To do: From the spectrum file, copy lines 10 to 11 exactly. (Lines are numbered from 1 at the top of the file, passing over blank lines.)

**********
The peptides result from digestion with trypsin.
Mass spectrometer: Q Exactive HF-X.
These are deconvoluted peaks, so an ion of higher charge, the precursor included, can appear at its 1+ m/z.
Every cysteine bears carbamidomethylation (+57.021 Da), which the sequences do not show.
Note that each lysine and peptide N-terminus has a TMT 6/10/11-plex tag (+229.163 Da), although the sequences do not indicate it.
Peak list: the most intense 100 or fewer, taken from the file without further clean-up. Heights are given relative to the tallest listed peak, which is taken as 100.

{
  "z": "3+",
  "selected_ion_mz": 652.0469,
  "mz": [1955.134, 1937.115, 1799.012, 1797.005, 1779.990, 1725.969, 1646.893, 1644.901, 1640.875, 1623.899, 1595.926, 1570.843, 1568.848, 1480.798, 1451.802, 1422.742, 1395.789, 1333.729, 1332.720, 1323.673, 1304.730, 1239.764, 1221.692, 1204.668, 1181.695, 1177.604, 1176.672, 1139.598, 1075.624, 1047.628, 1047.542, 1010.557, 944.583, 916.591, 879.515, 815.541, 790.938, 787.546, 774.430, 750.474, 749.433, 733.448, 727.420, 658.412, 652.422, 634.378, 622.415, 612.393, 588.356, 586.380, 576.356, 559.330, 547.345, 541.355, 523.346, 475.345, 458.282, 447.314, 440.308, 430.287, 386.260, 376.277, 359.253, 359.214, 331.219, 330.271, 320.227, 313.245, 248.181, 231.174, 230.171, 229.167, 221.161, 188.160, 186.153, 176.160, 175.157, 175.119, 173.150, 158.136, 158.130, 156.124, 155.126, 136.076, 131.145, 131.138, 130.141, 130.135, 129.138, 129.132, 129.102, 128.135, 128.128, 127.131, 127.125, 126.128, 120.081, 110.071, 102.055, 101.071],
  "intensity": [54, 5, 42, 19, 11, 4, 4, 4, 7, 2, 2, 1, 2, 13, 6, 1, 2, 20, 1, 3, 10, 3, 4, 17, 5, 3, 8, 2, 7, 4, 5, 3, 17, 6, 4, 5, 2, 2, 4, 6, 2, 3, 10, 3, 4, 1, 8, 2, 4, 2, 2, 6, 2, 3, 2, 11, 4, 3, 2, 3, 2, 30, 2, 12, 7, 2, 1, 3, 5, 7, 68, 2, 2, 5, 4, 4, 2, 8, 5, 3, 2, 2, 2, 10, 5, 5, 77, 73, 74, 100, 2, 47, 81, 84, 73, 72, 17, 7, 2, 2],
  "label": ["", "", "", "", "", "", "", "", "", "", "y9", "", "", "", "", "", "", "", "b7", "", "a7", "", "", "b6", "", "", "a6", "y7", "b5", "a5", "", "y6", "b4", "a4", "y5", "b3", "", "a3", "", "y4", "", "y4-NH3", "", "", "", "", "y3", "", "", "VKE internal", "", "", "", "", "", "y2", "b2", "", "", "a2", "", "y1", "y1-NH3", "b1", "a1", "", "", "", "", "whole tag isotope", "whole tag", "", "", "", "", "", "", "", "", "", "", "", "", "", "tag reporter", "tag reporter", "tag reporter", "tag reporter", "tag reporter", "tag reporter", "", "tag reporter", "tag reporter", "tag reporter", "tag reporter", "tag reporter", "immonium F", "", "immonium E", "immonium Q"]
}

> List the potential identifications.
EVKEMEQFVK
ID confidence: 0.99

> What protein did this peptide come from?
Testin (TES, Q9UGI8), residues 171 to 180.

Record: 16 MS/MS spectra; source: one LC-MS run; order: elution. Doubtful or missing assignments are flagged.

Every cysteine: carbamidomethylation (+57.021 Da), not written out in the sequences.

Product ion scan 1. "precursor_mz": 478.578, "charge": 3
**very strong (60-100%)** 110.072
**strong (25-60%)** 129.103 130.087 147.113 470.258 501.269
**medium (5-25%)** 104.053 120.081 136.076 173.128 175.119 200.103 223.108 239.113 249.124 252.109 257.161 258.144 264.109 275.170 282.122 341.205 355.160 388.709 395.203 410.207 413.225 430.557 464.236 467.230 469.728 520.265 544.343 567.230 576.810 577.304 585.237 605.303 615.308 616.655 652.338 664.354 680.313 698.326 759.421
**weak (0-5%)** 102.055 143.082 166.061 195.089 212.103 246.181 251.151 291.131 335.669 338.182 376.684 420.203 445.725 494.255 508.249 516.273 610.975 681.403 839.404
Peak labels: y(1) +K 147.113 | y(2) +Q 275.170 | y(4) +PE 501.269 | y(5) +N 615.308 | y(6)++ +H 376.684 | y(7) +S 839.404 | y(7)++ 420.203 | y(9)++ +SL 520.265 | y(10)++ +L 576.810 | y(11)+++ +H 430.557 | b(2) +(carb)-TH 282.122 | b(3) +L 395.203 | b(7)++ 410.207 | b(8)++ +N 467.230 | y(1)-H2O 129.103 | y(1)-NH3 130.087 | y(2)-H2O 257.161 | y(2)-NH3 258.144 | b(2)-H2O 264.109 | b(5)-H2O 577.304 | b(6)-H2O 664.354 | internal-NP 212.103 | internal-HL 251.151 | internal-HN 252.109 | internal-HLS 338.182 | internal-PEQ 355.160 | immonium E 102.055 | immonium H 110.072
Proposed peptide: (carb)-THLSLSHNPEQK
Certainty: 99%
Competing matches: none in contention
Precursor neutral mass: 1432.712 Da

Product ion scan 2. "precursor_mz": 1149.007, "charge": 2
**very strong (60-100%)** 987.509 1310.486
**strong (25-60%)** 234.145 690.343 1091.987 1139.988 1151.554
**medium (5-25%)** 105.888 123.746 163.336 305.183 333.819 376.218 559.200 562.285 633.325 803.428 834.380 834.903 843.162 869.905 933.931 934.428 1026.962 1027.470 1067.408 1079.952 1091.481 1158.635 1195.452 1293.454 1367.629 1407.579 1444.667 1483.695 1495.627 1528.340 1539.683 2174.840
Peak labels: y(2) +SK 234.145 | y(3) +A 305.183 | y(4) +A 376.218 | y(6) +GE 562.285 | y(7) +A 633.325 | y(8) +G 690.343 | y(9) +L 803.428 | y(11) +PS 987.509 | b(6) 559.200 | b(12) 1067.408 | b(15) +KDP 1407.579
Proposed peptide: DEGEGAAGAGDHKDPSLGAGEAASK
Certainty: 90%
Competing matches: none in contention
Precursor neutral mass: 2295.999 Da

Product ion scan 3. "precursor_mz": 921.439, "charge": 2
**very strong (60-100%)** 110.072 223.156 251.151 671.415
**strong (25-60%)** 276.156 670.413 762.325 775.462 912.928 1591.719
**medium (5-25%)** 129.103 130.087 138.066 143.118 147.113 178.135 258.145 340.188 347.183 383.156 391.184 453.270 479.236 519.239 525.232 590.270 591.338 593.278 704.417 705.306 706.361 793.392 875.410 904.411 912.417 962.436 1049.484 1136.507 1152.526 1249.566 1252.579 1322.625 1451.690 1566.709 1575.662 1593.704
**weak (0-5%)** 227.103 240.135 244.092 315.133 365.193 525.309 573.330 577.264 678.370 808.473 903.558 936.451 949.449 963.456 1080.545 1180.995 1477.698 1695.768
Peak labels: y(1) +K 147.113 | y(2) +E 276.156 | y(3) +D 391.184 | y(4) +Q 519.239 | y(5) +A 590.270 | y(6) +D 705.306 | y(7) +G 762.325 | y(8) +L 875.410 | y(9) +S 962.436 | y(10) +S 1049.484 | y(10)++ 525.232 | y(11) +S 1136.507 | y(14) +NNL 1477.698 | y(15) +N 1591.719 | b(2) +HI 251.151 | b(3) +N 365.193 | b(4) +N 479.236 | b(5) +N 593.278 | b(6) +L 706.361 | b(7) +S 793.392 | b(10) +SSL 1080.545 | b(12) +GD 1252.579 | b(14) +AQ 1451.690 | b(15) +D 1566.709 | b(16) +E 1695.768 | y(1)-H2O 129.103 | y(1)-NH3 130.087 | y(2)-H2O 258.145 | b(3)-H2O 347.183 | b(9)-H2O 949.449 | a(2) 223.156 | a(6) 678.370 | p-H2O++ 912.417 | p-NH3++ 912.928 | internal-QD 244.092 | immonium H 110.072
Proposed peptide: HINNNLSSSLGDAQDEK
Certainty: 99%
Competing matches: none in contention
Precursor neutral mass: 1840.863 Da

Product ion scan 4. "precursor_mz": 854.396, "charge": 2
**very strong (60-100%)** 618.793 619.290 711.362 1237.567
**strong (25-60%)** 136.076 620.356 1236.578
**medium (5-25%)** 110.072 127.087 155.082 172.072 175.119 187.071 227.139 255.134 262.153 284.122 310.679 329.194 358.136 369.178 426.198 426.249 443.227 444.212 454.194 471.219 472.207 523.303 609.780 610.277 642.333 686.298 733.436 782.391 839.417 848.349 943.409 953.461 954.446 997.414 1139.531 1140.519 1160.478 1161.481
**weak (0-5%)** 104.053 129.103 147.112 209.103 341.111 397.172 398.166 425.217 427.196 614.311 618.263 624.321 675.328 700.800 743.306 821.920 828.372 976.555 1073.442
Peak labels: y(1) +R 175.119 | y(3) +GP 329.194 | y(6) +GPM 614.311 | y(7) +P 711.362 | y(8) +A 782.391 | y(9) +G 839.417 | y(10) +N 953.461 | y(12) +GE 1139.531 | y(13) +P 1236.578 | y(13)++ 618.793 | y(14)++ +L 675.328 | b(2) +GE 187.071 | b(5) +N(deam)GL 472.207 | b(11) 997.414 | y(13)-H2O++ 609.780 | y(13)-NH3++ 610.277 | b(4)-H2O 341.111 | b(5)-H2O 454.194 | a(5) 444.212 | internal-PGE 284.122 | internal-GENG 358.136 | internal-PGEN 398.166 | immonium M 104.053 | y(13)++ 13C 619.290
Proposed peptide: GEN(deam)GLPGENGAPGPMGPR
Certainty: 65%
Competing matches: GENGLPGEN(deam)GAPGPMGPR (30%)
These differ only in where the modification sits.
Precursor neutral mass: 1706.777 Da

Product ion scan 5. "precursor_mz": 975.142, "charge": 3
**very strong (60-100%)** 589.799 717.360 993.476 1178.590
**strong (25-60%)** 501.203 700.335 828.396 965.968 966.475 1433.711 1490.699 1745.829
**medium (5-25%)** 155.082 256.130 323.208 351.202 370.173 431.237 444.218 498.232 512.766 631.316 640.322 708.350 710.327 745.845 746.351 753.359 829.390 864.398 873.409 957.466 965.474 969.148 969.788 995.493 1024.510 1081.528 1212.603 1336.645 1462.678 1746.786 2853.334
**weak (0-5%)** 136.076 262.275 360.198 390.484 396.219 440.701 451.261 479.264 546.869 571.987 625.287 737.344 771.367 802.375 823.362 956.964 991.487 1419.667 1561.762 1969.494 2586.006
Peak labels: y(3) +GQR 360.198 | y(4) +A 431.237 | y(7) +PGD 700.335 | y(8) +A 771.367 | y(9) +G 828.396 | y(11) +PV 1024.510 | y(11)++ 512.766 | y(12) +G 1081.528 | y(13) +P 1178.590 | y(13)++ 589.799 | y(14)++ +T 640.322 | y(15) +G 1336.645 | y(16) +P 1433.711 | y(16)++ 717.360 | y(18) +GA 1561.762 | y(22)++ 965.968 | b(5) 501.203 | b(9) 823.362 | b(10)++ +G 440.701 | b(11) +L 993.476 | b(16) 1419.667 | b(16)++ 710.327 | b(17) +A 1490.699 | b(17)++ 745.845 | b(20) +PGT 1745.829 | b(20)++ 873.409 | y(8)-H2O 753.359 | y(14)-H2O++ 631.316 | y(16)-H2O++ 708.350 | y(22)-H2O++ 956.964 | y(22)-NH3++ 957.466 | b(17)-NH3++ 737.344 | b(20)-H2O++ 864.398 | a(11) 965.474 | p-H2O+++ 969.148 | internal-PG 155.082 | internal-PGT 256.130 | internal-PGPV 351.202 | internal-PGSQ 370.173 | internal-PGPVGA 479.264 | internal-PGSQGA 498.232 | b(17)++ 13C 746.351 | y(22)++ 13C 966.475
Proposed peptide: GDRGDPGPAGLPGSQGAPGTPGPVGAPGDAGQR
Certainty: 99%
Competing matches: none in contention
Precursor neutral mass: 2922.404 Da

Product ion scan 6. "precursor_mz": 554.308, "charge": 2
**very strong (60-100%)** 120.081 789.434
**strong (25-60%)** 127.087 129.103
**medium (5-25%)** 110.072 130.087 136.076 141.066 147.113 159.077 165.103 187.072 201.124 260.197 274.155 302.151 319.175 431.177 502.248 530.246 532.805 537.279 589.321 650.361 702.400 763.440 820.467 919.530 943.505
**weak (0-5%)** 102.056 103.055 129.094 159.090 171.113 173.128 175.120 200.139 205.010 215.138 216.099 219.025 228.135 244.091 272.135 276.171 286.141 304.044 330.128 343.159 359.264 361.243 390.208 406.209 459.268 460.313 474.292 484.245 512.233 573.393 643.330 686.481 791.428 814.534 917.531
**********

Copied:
  "mz": [1955.134, 1937.115, 1799.012, 1797.005, 1779.990, 1725.969, 1646.893, 1644.901, 1640.875, 1623.899, 1595.926, 1570.843, 1568.848, 1480.798, 1451.802, 1422.742, 1395.789, 1333.729, 1332.720, 1323.673, 1304.730, 1239.764, 1221.692, 1204.668, 1181.695, 1177.604, 1176.672, 1139.598, 1075.624, 1047.628, 1047.542, 1010.557, 944.583, 916.591, 879.515, 815.541, 790.938, 787.546, 774.430, 750.474, 749.433, 733.448, 727.420, 658.412, 652.422, 634.378, 622.415, 612.393, 588.356, 586.380, 576.356, 559.330, 547.345, 541.355, 523.346, 475.345, 458.282, 447.314, 440.308, 430.287, 386.260, 376.277, 359.253, 359.214, 331.219, 330.271, 320.227, 313.245, 248.181, 231.174, 230.171, 229.167, 221.161, 188.160, 186.153, 176.160, 175.157, 175.119, 173.150, 158.136, 158.130, 156.124, 155.126, 136.076, 131.145, 131.138, 130.141, 130.135, 129.138, 129.132, 129.102, 128.135, 128.128, 127.131, 127.125, 126.128, 120.081, 110.071, 102.055, 101.071],
  "intensity": [54, 5, 42, 19, 11, 4, 4, 4, 7, 2, 2, 1, 2, 13, 6, 1, 2, 20, 1, 3, 10, 3, 4, 17, 5, 3, 8, 2, 7, 4, 5, 3, 17, 6, 4, 5, 2, 2, 4, 6, 2, 3, 10, 3, 4, 1, 8, 2, 4, 2, 2, 6, 2, 3, 2, 11, 4, 3, 2, 3, 2, 30, 2, 12, 7, 2, 1, 3, 5, 7, 68, 2, 2, 5, 4, 4, 2, 8, 5, 3, 2, 2, 2, 10, 5, 5, 77, 73, 74, 100, 2, 47, 81, 84, 73, 72, 17, 7, 2, 2],